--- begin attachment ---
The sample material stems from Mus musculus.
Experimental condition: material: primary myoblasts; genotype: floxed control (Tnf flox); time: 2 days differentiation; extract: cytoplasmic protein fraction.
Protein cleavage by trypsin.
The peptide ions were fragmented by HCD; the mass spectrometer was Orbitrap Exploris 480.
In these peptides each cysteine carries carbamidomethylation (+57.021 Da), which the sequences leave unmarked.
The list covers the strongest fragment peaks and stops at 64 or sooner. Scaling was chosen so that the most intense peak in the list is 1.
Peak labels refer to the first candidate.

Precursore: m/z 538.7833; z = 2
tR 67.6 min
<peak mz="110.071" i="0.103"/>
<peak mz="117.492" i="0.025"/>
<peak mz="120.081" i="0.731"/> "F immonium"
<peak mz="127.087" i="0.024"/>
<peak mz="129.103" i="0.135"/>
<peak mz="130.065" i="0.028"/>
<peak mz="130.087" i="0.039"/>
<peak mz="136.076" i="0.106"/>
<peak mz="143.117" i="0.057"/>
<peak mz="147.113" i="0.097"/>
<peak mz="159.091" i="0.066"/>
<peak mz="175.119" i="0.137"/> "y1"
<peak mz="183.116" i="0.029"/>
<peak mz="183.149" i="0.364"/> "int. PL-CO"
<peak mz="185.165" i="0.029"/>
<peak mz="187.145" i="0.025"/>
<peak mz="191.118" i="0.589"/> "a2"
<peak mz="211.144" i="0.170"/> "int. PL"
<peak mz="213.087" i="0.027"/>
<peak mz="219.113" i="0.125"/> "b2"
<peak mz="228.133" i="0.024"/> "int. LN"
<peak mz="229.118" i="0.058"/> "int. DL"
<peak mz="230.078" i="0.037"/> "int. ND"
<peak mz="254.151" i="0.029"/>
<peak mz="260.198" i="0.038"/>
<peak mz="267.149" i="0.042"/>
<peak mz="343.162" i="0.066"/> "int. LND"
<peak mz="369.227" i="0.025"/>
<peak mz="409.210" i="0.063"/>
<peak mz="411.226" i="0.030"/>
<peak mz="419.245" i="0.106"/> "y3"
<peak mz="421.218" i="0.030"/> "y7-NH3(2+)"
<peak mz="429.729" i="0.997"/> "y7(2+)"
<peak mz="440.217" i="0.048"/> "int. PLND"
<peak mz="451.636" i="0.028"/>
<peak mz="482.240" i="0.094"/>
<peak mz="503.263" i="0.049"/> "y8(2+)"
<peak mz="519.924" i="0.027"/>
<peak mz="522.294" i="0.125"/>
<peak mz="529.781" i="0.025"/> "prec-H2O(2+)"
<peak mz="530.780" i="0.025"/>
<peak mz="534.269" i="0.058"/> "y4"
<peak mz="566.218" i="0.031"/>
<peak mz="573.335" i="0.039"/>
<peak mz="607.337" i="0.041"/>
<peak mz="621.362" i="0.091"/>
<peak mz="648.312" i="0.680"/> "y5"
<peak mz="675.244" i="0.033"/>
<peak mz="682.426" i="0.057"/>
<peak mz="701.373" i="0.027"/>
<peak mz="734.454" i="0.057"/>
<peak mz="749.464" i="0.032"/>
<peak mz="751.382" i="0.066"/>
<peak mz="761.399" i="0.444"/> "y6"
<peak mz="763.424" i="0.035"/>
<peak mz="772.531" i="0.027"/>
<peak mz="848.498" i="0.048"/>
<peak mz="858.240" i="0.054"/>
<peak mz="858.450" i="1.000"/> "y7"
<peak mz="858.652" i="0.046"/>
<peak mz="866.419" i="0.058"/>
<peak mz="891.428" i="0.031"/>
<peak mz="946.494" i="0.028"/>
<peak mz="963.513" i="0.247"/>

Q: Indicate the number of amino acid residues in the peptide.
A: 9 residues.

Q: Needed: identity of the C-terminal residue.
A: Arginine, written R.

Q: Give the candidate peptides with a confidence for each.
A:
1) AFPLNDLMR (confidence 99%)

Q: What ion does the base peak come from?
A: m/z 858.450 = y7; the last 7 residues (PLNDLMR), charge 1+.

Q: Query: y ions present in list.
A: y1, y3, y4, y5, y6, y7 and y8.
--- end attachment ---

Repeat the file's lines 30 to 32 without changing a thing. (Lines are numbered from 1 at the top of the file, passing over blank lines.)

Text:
<peak mz="228.133" i="0.024"/> "int. LN"
<peak mz="229.118" i="0.058"/> "int. DL"
<peak mz="230.078" i="0.037"/> "int. ND"